Jasmine and Amber

Jan 10,2021

My generalized anxiety disorder (GAD), treatment-resistant depression (TRD), and panic attacks started in 2014. Panic attacks in public are the scariest. When your heart is racing, breathing is quickening, and your body shaking for no apparent reason, you really are in no hurry to... All this made me feel very helpless.

Then I found another way. After reading up on service dogs as well as the introduction of a Service Dog Training School training course, I thought it would be nice to have a dog — one that would warn me if a panic attack was about to happen in public, one that might even get my Klonopin from my purse. My doctor thought it was a great idea in my present condition.

In 2018 I began the process: I adopted Amber and started the training at a Service Dog Training School under the excellent guidance of my instructors, Michelle and Jim. It was a fun and challenging 10-week training. First, I completed training the basics of obedience: sit-stay-come, walk nicely on a leash, stay calm, despite the loud noises around. Amber picked them up quickly. After the official “In Training” coat arrived, I took her everywhere with my boys.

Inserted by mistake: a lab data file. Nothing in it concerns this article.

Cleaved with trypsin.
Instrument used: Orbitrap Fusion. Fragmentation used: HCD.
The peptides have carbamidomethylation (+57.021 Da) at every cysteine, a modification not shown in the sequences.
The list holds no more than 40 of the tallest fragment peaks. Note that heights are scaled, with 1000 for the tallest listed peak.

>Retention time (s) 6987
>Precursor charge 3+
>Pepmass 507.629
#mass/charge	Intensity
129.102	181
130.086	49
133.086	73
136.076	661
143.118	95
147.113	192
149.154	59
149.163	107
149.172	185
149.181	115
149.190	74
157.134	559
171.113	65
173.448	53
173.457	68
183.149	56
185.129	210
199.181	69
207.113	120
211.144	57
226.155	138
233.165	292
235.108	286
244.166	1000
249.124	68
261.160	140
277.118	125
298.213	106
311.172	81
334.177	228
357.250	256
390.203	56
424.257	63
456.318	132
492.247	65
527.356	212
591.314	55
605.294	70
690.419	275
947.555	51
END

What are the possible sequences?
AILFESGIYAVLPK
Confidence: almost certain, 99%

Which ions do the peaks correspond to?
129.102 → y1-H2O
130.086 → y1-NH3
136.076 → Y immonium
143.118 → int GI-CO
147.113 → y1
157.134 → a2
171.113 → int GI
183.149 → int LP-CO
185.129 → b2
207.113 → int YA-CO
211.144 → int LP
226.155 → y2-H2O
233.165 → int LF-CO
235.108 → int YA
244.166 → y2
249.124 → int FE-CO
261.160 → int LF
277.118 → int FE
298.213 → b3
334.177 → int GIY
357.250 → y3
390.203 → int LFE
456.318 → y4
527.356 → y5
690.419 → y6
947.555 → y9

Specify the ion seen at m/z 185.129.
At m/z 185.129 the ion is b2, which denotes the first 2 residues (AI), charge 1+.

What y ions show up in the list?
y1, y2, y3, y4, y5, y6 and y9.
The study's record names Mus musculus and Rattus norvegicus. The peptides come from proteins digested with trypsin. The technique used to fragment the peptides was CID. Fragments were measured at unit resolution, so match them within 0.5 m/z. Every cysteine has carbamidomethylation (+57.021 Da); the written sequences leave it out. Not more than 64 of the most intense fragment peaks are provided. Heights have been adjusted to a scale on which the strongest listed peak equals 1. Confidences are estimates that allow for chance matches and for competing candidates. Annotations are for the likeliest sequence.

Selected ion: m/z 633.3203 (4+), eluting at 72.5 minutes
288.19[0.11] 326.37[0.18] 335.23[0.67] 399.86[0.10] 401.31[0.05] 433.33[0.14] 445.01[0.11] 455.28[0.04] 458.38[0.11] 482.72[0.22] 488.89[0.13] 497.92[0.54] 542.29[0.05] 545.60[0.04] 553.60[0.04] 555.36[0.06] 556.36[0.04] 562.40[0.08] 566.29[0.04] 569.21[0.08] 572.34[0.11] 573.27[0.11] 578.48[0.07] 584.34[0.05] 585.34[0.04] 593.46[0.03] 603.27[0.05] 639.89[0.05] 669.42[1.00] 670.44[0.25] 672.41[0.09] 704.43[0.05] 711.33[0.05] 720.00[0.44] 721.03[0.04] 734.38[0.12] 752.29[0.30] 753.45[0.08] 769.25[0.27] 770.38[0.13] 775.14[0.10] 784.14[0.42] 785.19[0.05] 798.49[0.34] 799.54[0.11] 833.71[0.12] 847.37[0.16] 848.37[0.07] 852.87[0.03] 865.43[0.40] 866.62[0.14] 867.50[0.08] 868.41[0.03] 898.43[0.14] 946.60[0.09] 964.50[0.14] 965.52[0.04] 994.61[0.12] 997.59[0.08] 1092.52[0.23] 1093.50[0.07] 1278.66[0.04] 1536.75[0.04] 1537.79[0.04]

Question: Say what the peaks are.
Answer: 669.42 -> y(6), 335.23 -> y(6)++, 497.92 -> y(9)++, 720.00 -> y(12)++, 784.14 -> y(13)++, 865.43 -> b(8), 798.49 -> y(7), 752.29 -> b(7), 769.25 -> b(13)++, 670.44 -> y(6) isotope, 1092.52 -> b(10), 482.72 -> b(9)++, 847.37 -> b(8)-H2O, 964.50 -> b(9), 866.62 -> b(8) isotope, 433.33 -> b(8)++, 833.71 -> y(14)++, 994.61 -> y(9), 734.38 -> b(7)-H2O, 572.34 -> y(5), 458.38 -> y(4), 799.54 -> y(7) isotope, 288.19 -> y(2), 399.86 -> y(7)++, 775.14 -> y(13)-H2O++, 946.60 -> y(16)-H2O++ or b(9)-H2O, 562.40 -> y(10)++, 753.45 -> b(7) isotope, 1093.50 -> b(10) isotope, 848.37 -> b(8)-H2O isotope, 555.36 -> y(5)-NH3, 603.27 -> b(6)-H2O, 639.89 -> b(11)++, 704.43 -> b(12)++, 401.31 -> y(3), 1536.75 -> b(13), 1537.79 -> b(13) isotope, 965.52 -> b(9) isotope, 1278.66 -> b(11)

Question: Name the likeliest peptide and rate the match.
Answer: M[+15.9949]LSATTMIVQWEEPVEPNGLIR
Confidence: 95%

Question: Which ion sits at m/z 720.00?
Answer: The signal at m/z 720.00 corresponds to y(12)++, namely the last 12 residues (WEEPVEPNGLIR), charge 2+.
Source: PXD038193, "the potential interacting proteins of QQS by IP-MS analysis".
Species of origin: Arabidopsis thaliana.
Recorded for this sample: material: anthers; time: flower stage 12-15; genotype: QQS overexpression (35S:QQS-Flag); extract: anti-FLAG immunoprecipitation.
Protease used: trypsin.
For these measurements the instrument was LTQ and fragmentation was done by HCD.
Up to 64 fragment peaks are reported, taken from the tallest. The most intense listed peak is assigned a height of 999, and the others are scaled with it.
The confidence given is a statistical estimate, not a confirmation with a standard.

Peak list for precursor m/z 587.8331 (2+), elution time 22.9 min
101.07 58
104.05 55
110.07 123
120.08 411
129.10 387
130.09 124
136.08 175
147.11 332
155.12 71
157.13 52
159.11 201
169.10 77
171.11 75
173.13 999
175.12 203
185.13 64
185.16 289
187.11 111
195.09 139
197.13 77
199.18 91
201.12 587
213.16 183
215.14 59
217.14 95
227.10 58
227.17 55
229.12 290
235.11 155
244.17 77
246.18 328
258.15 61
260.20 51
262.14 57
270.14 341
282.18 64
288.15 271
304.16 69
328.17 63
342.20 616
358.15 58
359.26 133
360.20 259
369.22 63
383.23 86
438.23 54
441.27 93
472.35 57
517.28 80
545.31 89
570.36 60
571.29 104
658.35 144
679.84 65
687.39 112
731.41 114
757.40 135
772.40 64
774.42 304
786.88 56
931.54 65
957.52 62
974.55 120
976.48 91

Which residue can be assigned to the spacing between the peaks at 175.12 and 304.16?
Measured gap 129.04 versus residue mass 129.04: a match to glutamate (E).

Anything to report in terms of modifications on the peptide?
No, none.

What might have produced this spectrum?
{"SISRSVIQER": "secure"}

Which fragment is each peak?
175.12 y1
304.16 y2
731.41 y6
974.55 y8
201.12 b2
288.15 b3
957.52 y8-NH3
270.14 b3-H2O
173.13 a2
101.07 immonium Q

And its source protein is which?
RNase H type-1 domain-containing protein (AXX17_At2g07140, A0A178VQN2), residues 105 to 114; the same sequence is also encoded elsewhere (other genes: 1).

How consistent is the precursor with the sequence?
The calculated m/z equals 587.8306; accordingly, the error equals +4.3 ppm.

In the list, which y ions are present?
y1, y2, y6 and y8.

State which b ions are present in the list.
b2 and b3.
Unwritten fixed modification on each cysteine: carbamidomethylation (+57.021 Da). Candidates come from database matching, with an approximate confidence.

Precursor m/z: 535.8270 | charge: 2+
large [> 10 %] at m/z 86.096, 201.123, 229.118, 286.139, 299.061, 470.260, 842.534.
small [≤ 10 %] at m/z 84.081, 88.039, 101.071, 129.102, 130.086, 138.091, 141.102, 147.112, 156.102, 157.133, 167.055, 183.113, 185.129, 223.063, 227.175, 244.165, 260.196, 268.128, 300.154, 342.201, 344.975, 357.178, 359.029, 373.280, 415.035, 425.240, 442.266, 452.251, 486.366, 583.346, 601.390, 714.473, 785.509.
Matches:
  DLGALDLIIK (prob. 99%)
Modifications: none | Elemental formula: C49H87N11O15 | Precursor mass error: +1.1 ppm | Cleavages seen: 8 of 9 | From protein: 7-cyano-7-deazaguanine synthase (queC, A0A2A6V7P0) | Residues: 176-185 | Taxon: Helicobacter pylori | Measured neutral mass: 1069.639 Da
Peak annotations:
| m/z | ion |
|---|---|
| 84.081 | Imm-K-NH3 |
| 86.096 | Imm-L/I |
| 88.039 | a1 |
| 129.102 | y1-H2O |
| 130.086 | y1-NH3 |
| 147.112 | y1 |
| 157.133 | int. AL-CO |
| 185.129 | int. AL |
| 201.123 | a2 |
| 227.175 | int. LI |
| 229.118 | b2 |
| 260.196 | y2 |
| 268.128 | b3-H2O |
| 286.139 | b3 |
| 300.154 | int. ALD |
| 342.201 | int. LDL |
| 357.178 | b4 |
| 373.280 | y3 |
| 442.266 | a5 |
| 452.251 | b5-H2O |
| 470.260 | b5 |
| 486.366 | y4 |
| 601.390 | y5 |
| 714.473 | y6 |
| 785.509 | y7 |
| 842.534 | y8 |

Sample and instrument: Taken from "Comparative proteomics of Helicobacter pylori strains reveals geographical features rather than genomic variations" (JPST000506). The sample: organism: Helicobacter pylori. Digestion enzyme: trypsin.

Then it moved forward for to a more advanced training — train her to recognize that I’m about to have a panic attack. When I approach a crowd, my breathing becomes agitated. I used that as a signal for her to tell me that I was about to panic. To train her to recognize this, I used the “click and reward” clicker training that I learned in my first class at the Service Dog Training school. I would breathe faster during these training sessions so that she would become familiar with it. After lots of repetitions - ie faster breath then click-treat - Amber learned to cuddle my right leg when my breathing changed.

The first time I took Amber to Walmart, she was still being trained to ignore the loud noises. I learned something. Namely that everyone is supportive of the need to train service dogs, even though service dogs in training, unlike regular service animals, can’t automatically go everywhere.

Now she is ready. Going out has become more enjoyable and manageable. My husband says he can see less stress and simple enjoyment on my face when Amber and I are out as a team.